Young People Face More Licensing Laws In Job Market


April 22, 2016 Facebook Twitter LinkedIn Google+ News


Young people searching for their first job have always faced challenges: a lack of skills and experience, unfamiliarity with workplace culture and expectations. But they also face another obstacle: legal requirements that can shut off job opportunities before they even get a chance to apply.

New data shows just how widespread the problem is, and why this trend is not likely to reverse anytime soon.

 

Occupational licensing laws, rules, usually at the state or local level, that require workers to get a government license to qualify for a specific job. This certantly makes sense for doctors and accountants, but the requirements are increasingly spreading to barbers, cosmetologists and even landscapers. In many cases the rules seem designed less to protect consumers than to protect politically connected workers and businesses who want to deter potential competition.

Quantifying the trend, however, has been tricky. A White House report last year found that occupational licensing requirements have quintupled over the past 60 years and now cover more than one in four workers. But there has been only patchy data on the people and industries affected, making it hard to know the scope of the problem or how to address it.

A week ago, however, the Bureau of Labor Statistics released a trove of new data on licenses — who has them, how much they earn and how they compare to other workers. The numbers are based on a new set of questions added to the monthly Current Population Survey in 2015, so there is no historical information available, but the new evidence is broadly consistent with what the White House and other economists have found: Close to a quarter of workers, 22.4 percent, have a government-issued license, and 25.5 percent have either a license or a privately issued certification. Unsurprisingly, licenses were concentrated in the medical field, where mistakes can cost lives, but even in nonmedical occupations, nearly one in five workers had a license in 2015.1

Licensing rules are a particular problem for young workers trying to break into the job market, especially those without a college degree. The unemployment rate for adults ages 18 to 35 with neither a license nor a college degree was 9.9 percent in 2015; for those with a license (but still no degree), it was 5.2 percent.2 Those who do manage to find full-time jobs earn 13 percent less than those with a license. Good jobs that don’t require a license are scarce, particularly for women: Nearly two-thirds of young women without a license or a degree earn less than $540 a week, roughly two-thirds of the median wage for full-time workers. (For women with a license, about half earn at least $540 a week, in part because women dominate many medical occupations.) Licensing rules don’t explain all or even most of that gap — there are likely other differences between people who have licenses and those who don’t — but they probably do play a role. The earnings gap shrinks, but doesn’t disappear, after controlling for education, occupation and other factors.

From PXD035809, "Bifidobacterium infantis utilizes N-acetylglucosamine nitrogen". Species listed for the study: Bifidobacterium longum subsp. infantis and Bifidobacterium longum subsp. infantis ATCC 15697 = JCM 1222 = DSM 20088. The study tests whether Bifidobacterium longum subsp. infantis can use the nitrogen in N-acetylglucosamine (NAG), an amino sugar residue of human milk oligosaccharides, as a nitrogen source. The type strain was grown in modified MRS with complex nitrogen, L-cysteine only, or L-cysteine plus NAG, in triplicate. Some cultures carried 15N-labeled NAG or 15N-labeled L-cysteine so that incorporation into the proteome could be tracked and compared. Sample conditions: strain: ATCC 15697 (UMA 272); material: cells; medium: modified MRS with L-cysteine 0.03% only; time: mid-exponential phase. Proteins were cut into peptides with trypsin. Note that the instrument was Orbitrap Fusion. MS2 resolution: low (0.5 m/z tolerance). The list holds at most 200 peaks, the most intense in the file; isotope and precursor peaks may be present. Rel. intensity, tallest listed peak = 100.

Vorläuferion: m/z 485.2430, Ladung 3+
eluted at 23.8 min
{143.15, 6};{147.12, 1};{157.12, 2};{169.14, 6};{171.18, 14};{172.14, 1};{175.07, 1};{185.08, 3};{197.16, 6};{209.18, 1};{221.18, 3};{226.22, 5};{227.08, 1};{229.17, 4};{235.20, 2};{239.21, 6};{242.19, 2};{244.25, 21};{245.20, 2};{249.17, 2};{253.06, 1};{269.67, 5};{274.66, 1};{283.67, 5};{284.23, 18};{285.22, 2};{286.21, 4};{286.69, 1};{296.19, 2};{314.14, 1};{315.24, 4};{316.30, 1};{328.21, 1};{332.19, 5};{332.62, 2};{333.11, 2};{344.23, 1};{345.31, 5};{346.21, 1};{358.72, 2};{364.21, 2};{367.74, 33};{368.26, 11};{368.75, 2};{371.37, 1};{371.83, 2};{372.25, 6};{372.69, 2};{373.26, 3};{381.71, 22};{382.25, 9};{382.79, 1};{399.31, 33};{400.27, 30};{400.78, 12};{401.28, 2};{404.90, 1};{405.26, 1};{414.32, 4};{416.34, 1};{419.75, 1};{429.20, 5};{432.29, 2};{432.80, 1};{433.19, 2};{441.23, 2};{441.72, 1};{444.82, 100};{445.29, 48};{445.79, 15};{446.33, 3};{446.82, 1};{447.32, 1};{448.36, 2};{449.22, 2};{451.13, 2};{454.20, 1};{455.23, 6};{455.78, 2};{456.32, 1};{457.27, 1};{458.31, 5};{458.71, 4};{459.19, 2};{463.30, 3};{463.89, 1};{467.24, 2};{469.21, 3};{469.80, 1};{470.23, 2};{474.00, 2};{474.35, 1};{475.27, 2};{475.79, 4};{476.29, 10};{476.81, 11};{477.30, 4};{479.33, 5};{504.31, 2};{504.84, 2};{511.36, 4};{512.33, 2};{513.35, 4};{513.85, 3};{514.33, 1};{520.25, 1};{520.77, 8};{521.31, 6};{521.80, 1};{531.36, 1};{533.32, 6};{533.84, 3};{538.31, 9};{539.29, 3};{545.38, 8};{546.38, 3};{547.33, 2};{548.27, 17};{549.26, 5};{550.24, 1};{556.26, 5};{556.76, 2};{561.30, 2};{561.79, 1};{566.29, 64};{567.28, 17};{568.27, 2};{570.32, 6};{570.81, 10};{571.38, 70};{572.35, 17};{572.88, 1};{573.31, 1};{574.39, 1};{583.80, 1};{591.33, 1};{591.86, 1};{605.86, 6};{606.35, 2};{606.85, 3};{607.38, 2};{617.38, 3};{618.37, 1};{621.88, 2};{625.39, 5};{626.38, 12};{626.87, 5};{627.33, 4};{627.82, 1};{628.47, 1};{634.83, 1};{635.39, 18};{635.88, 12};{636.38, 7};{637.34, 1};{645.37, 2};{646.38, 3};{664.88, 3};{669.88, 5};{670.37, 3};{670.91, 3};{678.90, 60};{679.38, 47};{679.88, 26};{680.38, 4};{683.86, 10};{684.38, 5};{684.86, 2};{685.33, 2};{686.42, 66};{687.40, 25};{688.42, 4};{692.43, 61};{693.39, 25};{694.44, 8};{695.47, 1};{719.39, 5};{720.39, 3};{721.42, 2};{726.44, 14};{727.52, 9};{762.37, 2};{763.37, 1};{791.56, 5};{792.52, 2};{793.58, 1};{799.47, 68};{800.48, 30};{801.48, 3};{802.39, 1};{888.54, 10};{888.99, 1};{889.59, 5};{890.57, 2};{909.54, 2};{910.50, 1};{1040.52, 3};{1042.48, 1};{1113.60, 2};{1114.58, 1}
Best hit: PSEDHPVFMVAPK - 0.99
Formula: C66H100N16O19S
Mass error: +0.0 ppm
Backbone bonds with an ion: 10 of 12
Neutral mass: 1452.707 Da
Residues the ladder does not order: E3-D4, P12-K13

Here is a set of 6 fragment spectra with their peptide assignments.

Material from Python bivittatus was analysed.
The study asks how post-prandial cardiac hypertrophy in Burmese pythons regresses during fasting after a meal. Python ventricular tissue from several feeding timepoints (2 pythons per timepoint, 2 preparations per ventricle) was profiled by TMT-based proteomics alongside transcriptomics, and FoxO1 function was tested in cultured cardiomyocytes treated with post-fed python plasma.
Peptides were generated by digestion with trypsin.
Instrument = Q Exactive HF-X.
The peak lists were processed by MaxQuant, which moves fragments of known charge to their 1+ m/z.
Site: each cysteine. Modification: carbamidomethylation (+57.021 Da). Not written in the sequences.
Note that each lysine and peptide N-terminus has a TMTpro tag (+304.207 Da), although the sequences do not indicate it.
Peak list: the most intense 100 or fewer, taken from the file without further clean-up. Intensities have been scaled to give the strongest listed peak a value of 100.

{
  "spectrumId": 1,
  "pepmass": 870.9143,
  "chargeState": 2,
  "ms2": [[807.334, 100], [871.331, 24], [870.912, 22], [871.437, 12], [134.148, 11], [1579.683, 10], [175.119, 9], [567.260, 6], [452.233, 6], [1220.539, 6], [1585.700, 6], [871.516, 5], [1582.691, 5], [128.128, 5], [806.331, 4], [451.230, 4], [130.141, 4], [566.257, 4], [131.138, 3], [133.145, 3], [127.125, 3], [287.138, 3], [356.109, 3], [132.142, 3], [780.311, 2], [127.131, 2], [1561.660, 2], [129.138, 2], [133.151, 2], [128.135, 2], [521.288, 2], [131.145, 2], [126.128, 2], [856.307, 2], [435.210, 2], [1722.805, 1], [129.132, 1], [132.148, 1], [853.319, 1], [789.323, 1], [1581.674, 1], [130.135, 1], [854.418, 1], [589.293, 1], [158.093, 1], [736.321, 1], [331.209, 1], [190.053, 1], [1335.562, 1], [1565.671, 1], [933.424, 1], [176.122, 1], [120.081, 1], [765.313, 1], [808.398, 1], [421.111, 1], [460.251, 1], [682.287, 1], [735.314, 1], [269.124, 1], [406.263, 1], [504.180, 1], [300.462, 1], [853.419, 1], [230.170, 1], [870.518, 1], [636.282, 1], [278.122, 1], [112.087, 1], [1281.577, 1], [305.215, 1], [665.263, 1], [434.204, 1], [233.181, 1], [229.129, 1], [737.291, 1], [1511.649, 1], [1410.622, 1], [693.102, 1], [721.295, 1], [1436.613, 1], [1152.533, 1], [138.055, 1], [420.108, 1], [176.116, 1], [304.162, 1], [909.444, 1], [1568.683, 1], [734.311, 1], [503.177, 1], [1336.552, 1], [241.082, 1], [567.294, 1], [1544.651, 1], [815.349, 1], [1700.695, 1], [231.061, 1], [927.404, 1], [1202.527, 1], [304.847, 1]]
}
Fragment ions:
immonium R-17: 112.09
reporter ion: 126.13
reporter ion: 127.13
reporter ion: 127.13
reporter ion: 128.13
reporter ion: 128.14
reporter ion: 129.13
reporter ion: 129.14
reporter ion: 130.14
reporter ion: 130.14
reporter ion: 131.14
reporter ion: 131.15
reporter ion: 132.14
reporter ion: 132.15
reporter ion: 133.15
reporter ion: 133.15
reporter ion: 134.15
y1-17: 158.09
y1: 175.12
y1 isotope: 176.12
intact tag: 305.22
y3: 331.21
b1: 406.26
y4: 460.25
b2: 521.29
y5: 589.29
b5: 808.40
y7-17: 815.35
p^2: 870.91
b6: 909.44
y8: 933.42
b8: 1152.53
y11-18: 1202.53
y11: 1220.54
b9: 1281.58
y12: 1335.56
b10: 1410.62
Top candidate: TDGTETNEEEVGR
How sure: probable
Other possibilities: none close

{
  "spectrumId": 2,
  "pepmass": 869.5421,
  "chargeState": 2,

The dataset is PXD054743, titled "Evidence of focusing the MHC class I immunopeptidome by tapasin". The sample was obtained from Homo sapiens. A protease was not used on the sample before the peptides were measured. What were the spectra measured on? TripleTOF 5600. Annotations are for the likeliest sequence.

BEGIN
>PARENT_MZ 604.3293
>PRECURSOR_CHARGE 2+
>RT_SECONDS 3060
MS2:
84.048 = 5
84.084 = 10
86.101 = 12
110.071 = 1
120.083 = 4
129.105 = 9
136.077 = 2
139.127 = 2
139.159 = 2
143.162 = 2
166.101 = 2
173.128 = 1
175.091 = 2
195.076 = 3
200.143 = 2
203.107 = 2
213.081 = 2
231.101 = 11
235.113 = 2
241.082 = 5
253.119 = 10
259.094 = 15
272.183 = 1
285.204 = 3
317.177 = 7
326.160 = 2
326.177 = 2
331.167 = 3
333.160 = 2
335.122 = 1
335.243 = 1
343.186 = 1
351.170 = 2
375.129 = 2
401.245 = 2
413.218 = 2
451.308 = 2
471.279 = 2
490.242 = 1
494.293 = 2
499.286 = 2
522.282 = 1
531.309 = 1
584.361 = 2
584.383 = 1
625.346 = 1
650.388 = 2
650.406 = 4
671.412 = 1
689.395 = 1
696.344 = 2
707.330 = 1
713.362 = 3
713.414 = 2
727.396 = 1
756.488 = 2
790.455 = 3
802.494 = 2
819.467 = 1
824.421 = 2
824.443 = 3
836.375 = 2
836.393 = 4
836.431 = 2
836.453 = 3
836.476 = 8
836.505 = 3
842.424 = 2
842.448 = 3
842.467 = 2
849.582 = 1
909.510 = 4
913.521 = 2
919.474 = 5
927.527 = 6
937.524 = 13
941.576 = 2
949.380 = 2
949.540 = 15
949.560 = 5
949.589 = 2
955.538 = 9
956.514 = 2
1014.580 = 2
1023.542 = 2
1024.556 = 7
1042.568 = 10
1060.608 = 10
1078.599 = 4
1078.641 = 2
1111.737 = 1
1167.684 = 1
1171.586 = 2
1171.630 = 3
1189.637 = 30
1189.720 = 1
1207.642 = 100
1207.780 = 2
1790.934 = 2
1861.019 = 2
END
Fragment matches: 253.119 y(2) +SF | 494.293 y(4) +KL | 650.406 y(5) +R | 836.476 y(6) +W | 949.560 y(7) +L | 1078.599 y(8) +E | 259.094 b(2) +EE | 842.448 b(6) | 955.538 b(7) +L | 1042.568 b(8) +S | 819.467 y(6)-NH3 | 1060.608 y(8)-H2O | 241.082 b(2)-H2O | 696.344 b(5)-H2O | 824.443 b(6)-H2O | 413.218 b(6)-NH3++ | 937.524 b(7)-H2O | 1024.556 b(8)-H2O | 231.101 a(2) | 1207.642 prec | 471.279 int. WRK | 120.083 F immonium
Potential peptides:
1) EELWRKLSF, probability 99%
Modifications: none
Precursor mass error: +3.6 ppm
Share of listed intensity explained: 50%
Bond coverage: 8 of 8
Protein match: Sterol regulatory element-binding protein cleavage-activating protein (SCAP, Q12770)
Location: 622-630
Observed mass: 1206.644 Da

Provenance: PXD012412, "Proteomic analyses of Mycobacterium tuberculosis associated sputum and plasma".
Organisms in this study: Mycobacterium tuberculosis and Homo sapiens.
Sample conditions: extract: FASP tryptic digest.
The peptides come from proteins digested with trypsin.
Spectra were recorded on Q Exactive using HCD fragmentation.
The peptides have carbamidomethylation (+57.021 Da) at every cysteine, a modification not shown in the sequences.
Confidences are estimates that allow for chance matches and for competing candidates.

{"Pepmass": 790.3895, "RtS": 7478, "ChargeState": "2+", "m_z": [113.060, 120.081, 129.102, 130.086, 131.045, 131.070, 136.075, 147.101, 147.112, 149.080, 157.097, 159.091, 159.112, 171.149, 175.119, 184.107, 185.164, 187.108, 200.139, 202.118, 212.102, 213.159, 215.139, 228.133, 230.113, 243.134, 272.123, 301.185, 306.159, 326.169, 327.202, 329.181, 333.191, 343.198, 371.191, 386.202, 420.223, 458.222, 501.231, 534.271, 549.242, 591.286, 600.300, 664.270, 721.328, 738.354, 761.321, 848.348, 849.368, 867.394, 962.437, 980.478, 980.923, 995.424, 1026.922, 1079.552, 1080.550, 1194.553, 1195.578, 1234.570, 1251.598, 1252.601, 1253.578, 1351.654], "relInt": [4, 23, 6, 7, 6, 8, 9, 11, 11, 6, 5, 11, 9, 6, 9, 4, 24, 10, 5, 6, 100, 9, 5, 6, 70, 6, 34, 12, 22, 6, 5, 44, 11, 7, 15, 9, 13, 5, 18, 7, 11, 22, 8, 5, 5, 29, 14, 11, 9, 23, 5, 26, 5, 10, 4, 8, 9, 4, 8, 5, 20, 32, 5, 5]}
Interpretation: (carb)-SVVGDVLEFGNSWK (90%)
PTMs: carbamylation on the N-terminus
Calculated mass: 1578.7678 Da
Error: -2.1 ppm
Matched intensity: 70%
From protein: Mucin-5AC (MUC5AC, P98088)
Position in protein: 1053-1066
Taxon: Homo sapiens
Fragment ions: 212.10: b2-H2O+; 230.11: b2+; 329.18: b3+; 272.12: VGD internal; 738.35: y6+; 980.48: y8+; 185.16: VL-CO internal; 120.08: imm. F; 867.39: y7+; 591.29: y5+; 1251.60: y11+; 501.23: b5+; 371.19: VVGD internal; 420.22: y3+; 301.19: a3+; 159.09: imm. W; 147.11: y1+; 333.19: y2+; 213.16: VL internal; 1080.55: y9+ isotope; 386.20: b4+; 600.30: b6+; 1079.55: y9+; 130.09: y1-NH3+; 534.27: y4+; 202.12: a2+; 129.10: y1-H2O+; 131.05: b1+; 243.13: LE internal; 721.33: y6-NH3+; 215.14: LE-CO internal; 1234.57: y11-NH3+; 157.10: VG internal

Young workers aren’t the only ones affected. Among older workers, the earnings disparities between those with licenses and those without aren’t as stark,3 likely because they have had more time to find their way into a career (and perhaps also because occupational licensing wasn’t as widespread when they entered the workforce). But when older workers lose jobs, licensing requirements can make it hard for them to get back to work, especially if they need to change careers. Workers over 45 consistently face longer spells of unemployment when they lose jobs compared with younger workers; unemployment lasts more than 40 percent longer for those without a license.4

One solution, of course, is for workers without licenses to get them. But state licensing programs are often long and expensive, which can deter low-income workers or those who aren’t yet sure what career they want to pursue. And licenses can be barriers in other ways as well, making it hard for people to move to other states, where their license may not be valid, or to pursue entrepreneurial ideas, which may not fit with licensing requirements.

Both Democrats and Republicans have spoken out against excessive licensing in recent years. But the problem is that the winners from licensing laws are clear, as Josh Zumbrun noted this week in The Wall Street Journal. Particularly for workers without a college degree, a license brings higher earnings and a reduced risk of unemployment. The losers, even though there are probably more of them, are harder to identify. Someone who avoids becoming a hairdresser because of the mandated training, for example, may not think of herself as being a victim of licensing, even if she is. As a result, supporters of licensing have a stronger incentive to defend their interests, making it hard to roll back the laws once they’re in place.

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